Looking into the ‘misfire’ problem revealed a few things, and provided some time and incentive to correct the little revolver’s shortcomings. The first thing I did was get on Ruger’s website, and check the serial number against the dates of manufacture. This excellent resource may be found on the Internet at www.ruger-firearms.com/Firearms/SE-CalSerialHistory.html and it indicated that my GP-100 was made in 1989. This would make the mainspring at least 14 years old, assuming that it wasn’t made when the model was first introduced in 1986. A new mainspring would doubtless improve reliability in fast D/A fire. The second thing I did was to call Ruger, and request their factory specs on front sight height and firing pin protrusion. They were quite helpful in establishing that the front sight for the 3″ model should stand .343″ above the rib; a full .1″ higher than the battered old sight on my gun. A couple of spare sights and pins were ordered for less than $12.00 shipped. Ruger was a little less candid about the factory specs for firing pin protrusion, and after some research on that subject I am beginning to understand why. I discovered that insufficient firing pin protrusion is a common problem with their Redhawk series- although this is the first Ruger D/A I had ever owned, that suffered from it. I also learned that custom gunsmith Hamilton Bowen manufactures an “extra-length” Ruger D/A firing pin, and now installs it as a standard component of all the Redhawk conversions that leave his workbench. This is particularly noteworthy considering that Bowen specializes in building big-bore Rugers which are likely to be employed as defensive implements in ‘bear country.’ This would definitely not be the place to be having a misfire.
Brownell’s, on the other hand, didn’t have any problem at all telling me that the industry standard for firing pin protrusion on revolvers was .050-055 inches. It was time to grab a set of micrometers and get to the heart of this matter. Luckily, this revolver’s short barrel length allowed me to use my 6″ micrometer to take a direct measurement from the muzzle, to both the protruding firing pin and the standing face of the breech.
Putting the micrometers to good use: checking firing pin protrusion.
The original firing pin protrusion checked at .036 inches. A careful refitting of the transfer bar and hammer nose got it up to .040″, while actual pin reach (pin depressed directly against frame with a flat object) maxed out at .045″. CCI primers in resized brass were then run through the gun D/A, as fast as the action could be cycled- 6 shots in a shade under 2 seconds. Ignition was now 100%, but with some primers still showing light indentations.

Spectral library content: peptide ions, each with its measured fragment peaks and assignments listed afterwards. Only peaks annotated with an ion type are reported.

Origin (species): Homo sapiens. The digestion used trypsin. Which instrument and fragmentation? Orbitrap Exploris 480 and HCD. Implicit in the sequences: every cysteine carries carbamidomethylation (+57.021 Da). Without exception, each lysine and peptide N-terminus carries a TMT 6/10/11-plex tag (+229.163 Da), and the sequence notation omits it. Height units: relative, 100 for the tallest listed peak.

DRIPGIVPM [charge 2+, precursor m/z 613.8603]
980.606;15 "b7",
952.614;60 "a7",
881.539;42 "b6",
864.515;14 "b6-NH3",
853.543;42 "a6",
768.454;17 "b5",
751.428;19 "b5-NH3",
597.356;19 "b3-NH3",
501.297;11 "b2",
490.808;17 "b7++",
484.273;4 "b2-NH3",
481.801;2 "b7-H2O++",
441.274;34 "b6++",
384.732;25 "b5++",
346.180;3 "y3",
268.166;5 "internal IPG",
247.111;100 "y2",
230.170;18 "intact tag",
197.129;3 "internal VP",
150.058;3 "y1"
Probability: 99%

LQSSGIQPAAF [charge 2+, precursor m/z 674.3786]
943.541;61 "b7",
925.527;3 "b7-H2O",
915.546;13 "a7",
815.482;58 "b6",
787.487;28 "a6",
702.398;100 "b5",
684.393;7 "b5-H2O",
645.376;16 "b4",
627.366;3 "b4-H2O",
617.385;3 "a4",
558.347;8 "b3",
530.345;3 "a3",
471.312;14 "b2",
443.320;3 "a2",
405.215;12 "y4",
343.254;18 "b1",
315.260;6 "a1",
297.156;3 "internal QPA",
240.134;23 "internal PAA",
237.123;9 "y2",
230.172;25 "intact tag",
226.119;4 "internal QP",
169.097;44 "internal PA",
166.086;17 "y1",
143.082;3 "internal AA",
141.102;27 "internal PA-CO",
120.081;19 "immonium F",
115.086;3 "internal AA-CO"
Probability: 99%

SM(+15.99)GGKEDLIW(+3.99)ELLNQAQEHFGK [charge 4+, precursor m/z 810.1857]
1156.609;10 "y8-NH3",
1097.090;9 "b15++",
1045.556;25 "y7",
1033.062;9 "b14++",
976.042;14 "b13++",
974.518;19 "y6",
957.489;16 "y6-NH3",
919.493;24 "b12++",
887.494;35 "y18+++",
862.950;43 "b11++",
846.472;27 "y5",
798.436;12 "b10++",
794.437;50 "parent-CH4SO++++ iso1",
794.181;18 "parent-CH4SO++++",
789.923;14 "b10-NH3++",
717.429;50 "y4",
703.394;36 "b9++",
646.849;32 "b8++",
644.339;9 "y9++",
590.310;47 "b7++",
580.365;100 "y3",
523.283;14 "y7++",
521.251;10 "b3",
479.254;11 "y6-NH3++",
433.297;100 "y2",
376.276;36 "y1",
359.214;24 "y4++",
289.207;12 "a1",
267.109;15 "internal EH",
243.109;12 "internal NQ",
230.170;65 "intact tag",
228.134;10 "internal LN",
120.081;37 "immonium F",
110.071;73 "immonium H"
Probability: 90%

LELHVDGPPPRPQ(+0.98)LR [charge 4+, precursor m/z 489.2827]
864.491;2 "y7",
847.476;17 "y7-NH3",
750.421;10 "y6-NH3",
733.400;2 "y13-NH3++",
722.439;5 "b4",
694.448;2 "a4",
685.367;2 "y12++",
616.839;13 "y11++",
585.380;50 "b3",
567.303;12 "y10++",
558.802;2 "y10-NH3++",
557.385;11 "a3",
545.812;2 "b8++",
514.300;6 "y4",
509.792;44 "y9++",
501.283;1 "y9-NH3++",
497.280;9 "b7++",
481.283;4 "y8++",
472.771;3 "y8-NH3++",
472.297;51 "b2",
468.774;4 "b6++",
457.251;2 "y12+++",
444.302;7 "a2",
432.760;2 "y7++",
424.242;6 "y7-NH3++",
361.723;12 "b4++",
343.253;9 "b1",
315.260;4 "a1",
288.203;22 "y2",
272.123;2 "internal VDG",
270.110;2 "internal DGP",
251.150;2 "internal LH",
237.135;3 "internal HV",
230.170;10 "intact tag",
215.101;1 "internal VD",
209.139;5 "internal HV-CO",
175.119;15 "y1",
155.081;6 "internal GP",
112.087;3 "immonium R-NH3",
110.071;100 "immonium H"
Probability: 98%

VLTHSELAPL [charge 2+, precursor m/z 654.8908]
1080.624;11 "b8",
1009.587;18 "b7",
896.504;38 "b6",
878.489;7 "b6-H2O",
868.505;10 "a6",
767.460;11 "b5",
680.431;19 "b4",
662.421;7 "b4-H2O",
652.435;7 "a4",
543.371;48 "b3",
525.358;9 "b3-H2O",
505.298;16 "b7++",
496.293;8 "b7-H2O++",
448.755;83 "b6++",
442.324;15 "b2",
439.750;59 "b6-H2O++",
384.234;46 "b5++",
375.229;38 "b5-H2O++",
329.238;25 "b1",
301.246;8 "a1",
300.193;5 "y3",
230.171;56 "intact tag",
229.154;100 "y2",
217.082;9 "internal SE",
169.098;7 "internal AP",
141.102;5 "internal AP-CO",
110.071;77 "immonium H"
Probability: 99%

Things were obviously better, but I wasn’t about to settle for anything less than 100% reliability- with some room to spare. I looked closely at the channel in the frame where the hammer rests. Casting marks were still clearly visible, and by depressing the pin to its full depth (below ‘flush’) it was apparent that there was another .005-.006 that could be gained by relieving the frame in that location. The part of the pin engaged by the transfer bar was blackened with a fine-point marker, so as to immediately show when the frame had been relieved to the limit of the pin’s rearward extension. The pin was then fully depressed and retained in the forward position by clamping a reloading die lock ring onto its nose. Judicious work with a safe-edge file brought about the desired results, and after a second re-fitting of the hammer nose and transfer bar, firing pin protrusion now stood at a dead .050″. In addition to finally being on US soil again, the little gun was also finally up to industry specifications.
The new front sight had been received and installed while all of this was underway, and I was anxious to see what improvements, if any, my efforts had produced. I took the GP out for a short function-check, using the old, light mainspring that had been in the gun when it had the initial problems.
To make a long story short, bringing the firing pin protrusion up to .050″ fully corrected the light strikes and misfires. Needless to say I didn’t buy this little revolver to shoot silhouette matches with. It was time to find out if this little .357 would shoot.